Bond Basics – Interest and Maturity

All bonds have a face value amount and a maturity date. You can think of a the maturity date as the end of a life for a bond. At the maturity date, the holder of a bond is paid the face value of the bond by the issuer.

Lets say you buy at bond at face value and hold it until the maturity date. If no other money exchanged hands, you would not have made or lost any money in terms of dollars. However, you actually would have lost value – $1 today buys less than it did 5 years ago. No one would loan money if they did not receive something extra to compensate for the potential loss of value and the risk of not getting paid.

When it comes to bonds, that something extra is called interest.

Interest is the money that someone who borrows money, pays the person or entity that lent them that money.

Interest is almost always talked about in percentage terms of the money being borrowed. For example 7% interest on $1,000 would equal $70. However, when a person says the interest is 7%, they usually mean 7% interest per year.  If you bought a bond for $1,000 with a 7% interest rate and maturity date of 10 years, you would receive a total of $1,700 in payments for the during the life of the bond. ($70 per year x 10 years + $1,000 on the maturity date).


If the example above was a little complicated, here is another one to help you get your head around this vital and central concept.

Lets say that you want to start a new business, but need a loan to help you get started. Because you have a good relationship with your local banker, and are an upstanding citizen, he agrees to give you a loan for $50,000 to start your business with.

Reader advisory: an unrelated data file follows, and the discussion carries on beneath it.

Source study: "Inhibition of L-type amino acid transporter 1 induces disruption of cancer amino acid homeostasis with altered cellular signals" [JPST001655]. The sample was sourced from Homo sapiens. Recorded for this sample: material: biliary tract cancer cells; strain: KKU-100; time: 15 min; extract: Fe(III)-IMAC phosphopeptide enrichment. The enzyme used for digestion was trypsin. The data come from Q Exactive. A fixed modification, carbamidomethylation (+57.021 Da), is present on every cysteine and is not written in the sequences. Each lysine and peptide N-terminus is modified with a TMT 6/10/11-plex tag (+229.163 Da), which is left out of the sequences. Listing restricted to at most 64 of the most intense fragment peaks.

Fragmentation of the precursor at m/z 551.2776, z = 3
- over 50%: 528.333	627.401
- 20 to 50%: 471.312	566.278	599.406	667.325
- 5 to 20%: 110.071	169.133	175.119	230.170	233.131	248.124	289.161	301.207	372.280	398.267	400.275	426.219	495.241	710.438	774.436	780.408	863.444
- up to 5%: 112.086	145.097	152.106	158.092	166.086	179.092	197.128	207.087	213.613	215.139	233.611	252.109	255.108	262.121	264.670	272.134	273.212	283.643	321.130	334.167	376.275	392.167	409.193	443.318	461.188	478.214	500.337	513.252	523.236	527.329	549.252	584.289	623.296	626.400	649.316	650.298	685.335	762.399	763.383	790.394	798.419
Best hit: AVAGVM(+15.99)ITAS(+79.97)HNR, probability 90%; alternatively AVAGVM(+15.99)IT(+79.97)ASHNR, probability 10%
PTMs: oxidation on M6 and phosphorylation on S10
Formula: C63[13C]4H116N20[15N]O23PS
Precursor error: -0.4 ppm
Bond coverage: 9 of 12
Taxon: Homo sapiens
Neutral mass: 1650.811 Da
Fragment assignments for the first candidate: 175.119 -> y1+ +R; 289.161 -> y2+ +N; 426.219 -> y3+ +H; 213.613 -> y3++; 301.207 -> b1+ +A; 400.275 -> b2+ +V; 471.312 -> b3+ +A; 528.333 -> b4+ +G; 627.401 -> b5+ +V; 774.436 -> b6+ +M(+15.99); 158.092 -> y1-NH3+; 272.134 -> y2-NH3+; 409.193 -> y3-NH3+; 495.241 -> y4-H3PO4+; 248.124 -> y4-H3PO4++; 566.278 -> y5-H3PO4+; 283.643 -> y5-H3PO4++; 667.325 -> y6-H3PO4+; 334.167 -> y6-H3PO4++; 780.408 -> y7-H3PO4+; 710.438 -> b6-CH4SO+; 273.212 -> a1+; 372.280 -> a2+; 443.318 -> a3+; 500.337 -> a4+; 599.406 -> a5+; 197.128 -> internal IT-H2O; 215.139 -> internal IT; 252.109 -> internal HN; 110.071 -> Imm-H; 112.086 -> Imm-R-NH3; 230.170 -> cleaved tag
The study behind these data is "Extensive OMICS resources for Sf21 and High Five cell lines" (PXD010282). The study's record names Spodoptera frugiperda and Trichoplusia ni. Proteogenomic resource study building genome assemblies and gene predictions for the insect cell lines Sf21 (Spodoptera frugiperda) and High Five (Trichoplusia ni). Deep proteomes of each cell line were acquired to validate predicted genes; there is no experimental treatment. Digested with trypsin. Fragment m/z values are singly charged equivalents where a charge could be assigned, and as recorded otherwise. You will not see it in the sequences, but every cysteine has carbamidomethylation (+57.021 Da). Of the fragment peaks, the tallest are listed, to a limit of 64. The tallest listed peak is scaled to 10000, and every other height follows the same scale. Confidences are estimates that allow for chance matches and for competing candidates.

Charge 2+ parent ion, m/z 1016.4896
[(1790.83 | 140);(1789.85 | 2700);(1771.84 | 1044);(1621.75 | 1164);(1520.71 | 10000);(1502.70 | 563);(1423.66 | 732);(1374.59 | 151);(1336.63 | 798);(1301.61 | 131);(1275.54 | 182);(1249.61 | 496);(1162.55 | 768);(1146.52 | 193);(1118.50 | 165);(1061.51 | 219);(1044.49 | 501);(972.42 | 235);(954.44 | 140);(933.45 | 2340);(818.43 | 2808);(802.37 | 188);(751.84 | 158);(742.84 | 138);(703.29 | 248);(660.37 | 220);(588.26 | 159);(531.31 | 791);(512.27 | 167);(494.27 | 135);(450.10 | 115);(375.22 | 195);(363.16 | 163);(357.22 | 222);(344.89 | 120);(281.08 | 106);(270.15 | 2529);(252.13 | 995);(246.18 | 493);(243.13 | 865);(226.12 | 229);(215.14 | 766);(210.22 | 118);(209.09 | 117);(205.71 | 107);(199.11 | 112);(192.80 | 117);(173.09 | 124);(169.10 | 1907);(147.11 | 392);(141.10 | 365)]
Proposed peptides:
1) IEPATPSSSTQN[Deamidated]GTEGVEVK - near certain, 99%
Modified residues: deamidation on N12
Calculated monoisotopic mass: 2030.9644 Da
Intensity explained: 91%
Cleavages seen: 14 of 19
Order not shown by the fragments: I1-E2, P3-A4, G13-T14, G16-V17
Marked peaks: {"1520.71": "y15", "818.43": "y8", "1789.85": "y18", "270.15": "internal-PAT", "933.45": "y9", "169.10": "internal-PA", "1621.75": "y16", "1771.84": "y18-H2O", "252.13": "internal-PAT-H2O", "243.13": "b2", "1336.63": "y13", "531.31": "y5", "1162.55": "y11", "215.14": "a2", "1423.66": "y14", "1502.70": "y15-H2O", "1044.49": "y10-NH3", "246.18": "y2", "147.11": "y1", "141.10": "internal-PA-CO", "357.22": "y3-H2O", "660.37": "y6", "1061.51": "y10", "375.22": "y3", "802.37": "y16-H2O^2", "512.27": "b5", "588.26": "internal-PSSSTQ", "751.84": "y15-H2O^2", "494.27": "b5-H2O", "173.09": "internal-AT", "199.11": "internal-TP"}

While you and your banker are friendly, you understand that he is in business to make money. How you banker earns his living is by charging you interest on the loan that he provided. When making the loan for your business, lets say he considers all the factors and decides to charge you 10% a year on your loan. This 10% is the interest he is charging on your loan, and means that you are going to be paying $5000 (10% of $50,000) a year for the opportunity to use the $50,000 he loaned you.

Anytime you think about interest, if you can think about it in the context of the above example it will help out a lot, as at the end of the day whether you are talking about taking a loan from a bank, using a credit card, or buying a bond it all comes down to interest.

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David Waring

David Waring

David Waring was the founder of LearnBonds.com and has been a major contributor to the extensive library of investing news and information available on the site. Until the launch of Learnbonds.com in late 2011 there was no single site on the internet catering exclusively to the individual bond investor. This was true even though more individuals own stocks than bonds. Learn Bonds was launched to fill that gap.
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